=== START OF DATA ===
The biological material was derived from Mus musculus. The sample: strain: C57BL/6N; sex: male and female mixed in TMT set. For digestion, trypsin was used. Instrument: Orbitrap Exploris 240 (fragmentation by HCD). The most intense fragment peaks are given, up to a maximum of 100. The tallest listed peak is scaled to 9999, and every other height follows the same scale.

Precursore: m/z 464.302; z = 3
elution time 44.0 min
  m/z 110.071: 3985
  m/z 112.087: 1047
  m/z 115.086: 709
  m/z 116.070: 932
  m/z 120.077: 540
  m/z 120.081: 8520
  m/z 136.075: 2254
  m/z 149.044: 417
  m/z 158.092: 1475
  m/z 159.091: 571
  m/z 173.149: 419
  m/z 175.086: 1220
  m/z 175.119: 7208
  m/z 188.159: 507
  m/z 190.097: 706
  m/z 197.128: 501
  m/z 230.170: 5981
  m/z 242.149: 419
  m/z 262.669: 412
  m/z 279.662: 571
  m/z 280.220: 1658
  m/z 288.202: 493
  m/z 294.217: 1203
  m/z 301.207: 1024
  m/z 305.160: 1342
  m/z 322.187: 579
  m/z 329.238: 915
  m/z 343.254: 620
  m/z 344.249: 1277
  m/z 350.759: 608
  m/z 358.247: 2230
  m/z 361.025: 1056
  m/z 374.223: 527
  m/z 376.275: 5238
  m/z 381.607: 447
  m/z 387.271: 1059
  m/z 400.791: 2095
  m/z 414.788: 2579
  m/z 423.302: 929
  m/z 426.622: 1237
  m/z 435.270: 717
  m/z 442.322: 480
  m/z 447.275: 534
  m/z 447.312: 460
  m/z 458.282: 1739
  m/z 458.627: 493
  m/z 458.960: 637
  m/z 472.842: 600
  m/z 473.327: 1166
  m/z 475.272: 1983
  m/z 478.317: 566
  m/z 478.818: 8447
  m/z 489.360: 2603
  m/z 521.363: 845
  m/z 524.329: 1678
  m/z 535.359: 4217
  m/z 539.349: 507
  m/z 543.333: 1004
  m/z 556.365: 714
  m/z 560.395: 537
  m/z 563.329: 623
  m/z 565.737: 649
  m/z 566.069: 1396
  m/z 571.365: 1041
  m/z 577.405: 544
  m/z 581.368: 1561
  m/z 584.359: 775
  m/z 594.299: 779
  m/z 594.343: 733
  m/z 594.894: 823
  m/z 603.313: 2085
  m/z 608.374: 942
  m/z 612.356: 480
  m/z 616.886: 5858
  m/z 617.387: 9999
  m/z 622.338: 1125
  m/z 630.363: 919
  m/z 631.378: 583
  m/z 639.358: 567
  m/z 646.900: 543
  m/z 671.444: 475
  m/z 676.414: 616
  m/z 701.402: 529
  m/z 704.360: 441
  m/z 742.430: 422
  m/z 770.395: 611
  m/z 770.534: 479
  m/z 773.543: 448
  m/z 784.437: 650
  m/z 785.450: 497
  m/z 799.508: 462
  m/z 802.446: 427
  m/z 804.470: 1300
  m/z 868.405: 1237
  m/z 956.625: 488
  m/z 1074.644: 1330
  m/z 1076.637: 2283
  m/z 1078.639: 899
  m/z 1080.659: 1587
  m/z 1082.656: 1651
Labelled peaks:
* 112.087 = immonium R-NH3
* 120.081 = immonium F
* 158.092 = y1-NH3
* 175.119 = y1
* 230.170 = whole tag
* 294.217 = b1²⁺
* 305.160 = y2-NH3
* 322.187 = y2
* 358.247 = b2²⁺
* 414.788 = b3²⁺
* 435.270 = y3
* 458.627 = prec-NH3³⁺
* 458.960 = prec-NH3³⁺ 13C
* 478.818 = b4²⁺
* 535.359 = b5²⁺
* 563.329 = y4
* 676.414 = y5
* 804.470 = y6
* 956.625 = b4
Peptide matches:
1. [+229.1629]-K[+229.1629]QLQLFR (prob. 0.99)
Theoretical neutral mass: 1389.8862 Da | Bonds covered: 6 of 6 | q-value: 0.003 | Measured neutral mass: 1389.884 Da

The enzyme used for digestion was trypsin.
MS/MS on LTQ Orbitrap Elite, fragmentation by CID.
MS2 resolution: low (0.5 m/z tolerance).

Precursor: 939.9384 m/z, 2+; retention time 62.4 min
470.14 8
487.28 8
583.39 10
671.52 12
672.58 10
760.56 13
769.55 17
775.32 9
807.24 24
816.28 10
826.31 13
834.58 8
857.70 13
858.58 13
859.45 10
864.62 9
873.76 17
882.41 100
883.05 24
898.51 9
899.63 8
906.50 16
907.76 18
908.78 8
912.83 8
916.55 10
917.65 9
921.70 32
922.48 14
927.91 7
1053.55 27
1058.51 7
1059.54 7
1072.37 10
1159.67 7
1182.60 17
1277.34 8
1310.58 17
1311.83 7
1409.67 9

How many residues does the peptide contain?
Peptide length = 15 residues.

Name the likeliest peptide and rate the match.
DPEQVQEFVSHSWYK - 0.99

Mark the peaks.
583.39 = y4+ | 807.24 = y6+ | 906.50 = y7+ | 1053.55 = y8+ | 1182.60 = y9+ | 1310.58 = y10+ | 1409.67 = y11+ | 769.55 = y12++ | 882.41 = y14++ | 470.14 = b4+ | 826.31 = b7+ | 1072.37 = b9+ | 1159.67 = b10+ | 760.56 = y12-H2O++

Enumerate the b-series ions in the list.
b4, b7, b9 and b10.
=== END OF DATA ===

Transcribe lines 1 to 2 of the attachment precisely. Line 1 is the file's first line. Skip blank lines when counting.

The biological material was derived from Mus musculus. The sample: strain: C57BL/6N; sex: male and female mixed in TMT set. For digestion, trypsin was used. Instrument: Orbitrap Exploris 240 (fragmentation by HCD). The most intense fragment peaks are given, up to a maximum of 100. The tallest listed peak is scaled to 9999, and every other height follows the same scale.

Precursore: m/z 464.302; z = 3